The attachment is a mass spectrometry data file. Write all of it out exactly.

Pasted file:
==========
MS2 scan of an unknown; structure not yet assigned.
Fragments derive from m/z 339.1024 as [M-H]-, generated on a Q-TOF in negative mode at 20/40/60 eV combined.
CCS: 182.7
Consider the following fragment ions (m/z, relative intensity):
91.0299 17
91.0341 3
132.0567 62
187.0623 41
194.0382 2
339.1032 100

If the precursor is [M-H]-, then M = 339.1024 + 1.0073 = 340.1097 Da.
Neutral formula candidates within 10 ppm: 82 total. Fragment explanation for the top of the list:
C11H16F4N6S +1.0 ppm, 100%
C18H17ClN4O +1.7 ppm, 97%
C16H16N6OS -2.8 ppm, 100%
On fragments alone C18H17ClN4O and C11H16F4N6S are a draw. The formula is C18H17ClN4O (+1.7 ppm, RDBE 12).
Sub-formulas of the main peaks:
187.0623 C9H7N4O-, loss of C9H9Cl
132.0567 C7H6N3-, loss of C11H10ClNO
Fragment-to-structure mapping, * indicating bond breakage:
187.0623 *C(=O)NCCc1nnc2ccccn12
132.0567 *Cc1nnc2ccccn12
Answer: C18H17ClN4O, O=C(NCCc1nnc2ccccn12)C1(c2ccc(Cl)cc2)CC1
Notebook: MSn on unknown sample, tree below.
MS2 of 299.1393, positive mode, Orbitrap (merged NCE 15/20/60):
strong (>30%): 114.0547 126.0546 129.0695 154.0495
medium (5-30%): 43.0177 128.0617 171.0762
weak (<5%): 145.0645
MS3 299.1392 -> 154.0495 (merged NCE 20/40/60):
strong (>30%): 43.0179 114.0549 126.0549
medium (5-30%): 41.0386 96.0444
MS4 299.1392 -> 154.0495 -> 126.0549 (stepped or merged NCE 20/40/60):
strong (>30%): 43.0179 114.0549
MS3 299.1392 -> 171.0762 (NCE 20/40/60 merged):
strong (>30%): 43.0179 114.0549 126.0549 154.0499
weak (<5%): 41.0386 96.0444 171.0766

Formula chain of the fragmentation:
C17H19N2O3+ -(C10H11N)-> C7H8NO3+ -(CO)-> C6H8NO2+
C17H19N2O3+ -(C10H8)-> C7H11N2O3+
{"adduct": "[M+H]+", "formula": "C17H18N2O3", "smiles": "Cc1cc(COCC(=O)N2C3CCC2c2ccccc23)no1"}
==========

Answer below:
MS2 scan of an unknown; structure not yet assigned.
Fragments derive from m/z 339.1024 as [M-H]-, generated on a Q-TOF in negative mode at 20/40/60 eV combined.
CCS: 182.7
Consider the following fragment ions (m/z, relative intensity):
91.0299 17
91.0341 3
132.0567 62
187.0623 41
194.0382 2
339.1032 100

If the precursor is [M-H]-, then M = 339.1024 + 1.0073 = 340.1097 Da.
Neutral formula candidates within 10 ppm: 82 total. Fragment explanation for the top of the list:
C11H16F4N6S +1.0 ppm, 100%
C18H17ClN4O +1.7 ppm, 97%
C16H16N6OS -2.8 ppm, 100%
On fragments alone C18H17ClN4O and C11H16F4N6S are a draw. The formula is C18H17ClN4O (+1.7 ppm, RDBE 12).
Sub-formulas of the main peaks:
187.0623 C9H7N4O-, loss of C9H9Cl
132.0567 C7H6N3-, loss of C11H10ClNO
Fragment-to-structure mapping, * indicating bond breakage:
187.0623 *C(=O)NCCc1nnc2ccccn12
132.0567 *Cc1nnc2ccccn12
Answer: C18H17ClN4O, O=C(NCCc1nnc2ccccn12)C1(c2ccc(Cl)cc2)CC1
Notebook: MSn on unknown sample, tree below.
MS2 of 299.1393, positive mode, Orbitrap (merged NCE 15/20/60):
strong (>30%): 114.0547 126.0546 129.0695 154.0495
medium (5-30%): 43.0177 128.0617 171.0762
weak (<5%): 145.0645
MS3 299.1392 -> 154.0495 (merged NCE 20/40/60):
strong (>30%): 43.0179 114.0549 126.0549
medium (5-30%): 41.0386 96.0444
MS4 299.1392 -> 154.0495 -> 126.0549 (stepped or merged NCE 20/40/60):
strong (>30%): 43.0179 114.0549
MS3 299.1392 -> 171.0762 (NCE 20/40/60 merged):
strong (>30%): 43.0179 114.0549 126.0549 154.0499
weak (<5%): 41.0386 96.0444 171.0766

Formula chain of the fragmentation:
C17H19N2O3+ -(C10H11N)-> C7H8NO3+ -(CO)-> C6H8NO2+
C17H19N2O3+ -(C10H8)-> C7H11N2O3+
{"adduct": "[M+H]+", "formula": "C17H18N2O3", "smiles": "Cc1cc(COCC(=O)N2C3CCC2c2ccccc23)no1"}